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'El mar recordará nuestros nombres.' Courtesy Planeta editorial
'El mar recordará nuestros nombres.' Courtesy Planeta editorial

The Spanish odyssey to bring the smallpox vaccine to the colonies of Asia and Latin America

A recent graphic novel recounts the Balmis Expedition, considered the first effort to conduct a global fight against a pandemic.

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On Nov. 30, 1803, the corvette María Pita set sail from the port of A Coruña in Northwestern Spain. The ship was carrying more than 50 people, including crew, medical personnel and 22 orphaned children who were inoculated in twos every week with the smallpox vaccine so the virus would arrive "fresh" and active when it reached the Spanish colonies in America and Asia. 

Considered the beginning of a first worldwide health campaign, the Royal Philanthropic Vaccine Expedition, better known as the Balmis Expedition, was a campaign promoted by King Charles IV and headed by the Alicante physician Francisco Xavier Balmis with the aim of vaccinating the populations of overseas territories against smallpox.

Forgotten for more than 200 years, the Consejo Superior de Investigaciones Científicas (CSIC), a leading scientific organization in Spain, promoted the publication of two books that recognize the merit of this feat to expand its knowledge among the general public.

 The first of these is El mar recordará nuestros nombres (The sea will remember our names)(published in 2021 by Planeta), a graphic novel for adults and children that narrates with illustrated vignettes — mostly starring the children of the crew — the expedition organized by King Charles IV to mass vaccinate the overseas colonies, and curb a pandemic that was killing thousands of people worldwide and threatened to damage the state's public coffers.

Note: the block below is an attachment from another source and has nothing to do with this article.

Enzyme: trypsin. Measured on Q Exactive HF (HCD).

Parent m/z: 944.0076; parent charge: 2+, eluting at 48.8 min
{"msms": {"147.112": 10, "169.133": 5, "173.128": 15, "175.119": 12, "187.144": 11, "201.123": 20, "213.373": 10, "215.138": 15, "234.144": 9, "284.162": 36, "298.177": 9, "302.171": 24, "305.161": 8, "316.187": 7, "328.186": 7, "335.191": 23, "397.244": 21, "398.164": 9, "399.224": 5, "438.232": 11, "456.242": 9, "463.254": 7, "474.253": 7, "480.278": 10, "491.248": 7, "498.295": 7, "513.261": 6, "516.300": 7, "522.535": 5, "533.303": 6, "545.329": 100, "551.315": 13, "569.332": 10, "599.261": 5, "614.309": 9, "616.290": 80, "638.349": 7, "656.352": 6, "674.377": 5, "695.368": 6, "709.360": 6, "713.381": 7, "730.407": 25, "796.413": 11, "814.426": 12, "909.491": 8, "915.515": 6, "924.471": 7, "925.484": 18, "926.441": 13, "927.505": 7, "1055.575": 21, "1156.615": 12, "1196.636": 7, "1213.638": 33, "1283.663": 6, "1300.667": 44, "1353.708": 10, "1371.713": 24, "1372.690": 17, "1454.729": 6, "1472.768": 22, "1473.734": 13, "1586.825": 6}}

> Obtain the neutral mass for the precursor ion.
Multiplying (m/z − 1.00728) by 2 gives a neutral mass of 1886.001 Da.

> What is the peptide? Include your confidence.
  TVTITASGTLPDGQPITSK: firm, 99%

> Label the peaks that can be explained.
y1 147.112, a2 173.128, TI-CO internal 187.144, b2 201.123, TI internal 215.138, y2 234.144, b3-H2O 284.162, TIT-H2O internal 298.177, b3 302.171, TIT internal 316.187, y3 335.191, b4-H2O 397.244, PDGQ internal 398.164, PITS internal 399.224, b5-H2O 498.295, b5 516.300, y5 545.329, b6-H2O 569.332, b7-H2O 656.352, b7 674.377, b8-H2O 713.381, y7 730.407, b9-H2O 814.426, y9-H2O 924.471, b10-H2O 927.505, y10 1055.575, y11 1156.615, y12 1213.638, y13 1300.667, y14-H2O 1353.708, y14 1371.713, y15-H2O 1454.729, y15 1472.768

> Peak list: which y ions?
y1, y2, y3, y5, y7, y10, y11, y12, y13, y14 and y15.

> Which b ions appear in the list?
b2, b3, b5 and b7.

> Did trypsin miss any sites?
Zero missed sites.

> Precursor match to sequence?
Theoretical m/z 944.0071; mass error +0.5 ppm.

"News of the epidemic reached the king at Christmas 1802. If an epidemic like the one in 1792 returned, the whole tax system would collapse, so it was necessary to put a stop to it," explained Susana Ramirez, a researcher at the Complutense University of Madrid (UCM) and coordinator of the second book on the subject, La expedición de Balmis: Primer modelo de lucha global contra las pandemias (The Balmis Expedition: The First Global Model to Fight Pandemics), a monograph published by the CSIC in February of this year that gathers some 20 contributions from specialists in history, law, medicine and philology that analyze the different aspects of the expedition.  

"The Balmis Expedition was a fundamental health activity in the history of world science," explained the UCM researcher. "Edward Jenner himself, the discoverer of the smallpox vaccine, said that this philanthropic enterprise should go down in the annals of history. However, the health activity was camouflaged by the independence struggles and did not receive the recognition it deserved: Spain sent health to an empire that was falling apart."